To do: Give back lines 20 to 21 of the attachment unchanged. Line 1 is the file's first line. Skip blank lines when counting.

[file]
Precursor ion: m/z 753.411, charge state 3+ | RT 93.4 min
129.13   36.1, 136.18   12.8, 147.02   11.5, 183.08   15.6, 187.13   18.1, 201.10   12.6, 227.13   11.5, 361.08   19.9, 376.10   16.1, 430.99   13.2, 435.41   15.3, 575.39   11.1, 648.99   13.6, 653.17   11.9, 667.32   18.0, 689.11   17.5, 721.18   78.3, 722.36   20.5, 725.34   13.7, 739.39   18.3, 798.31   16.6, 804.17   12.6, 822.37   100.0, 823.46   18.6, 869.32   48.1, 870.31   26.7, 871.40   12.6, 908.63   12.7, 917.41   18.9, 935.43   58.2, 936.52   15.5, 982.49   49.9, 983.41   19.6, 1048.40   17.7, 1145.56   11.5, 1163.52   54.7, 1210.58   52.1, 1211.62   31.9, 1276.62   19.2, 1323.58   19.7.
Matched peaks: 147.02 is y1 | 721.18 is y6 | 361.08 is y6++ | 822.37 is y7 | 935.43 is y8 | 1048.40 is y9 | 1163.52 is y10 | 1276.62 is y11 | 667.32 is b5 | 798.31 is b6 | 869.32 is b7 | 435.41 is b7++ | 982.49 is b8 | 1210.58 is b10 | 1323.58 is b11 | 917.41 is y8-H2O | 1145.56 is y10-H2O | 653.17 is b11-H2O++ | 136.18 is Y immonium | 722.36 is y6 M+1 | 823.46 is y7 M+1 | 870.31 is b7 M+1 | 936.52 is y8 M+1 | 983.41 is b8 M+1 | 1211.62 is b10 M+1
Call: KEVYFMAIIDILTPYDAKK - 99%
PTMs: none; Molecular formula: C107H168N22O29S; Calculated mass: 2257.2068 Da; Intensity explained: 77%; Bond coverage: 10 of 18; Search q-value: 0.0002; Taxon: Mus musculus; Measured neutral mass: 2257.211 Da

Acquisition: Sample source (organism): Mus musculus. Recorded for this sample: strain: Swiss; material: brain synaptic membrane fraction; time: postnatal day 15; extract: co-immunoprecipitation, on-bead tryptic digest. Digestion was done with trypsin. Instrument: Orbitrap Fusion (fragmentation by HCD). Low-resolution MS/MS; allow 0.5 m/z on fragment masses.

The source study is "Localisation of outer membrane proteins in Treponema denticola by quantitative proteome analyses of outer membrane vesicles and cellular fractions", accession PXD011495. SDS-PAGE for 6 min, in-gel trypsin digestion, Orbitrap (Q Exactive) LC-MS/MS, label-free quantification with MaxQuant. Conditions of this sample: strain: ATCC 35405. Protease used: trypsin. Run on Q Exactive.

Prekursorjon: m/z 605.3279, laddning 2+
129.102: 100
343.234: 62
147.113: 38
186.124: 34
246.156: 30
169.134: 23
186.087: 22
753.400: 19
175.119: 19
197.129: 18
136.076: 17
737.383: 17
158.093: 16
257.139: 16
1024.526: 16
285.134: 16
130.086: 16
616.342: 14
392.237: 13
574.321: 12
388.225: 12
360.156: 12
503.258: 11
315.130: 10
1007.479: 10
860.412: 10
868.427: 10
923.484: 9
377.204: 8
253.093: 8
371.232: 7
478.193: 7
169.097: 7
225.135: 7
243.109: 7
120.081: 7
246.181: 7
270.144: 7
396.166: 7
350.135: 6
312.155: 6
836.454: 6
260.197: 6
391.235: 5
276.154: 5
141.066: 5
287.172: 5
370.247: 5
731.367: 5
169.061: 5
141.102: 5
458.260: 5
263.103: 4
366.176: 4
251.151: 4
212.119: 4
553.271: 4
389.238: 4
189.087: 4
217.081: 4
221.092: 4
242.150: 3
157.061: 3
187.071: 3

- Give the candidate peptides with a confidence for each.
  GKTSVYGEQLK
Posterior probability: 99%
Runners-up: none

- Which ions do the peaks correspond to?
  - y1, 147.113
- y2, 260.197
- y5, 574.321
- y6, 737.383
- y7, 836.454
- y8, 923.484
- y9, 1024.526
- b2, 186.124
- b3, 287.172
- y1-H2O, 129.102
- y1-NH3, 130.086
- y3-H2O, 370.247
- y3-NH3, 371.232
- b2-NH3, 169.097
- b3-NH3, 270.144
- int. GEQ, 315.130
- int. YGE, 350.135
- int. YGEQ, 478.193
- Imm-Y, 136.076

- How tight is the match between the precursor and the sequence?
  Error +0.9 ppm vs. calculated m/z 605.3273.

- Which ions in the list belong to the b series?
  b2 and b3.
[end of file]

737.383: 17
158.093: 16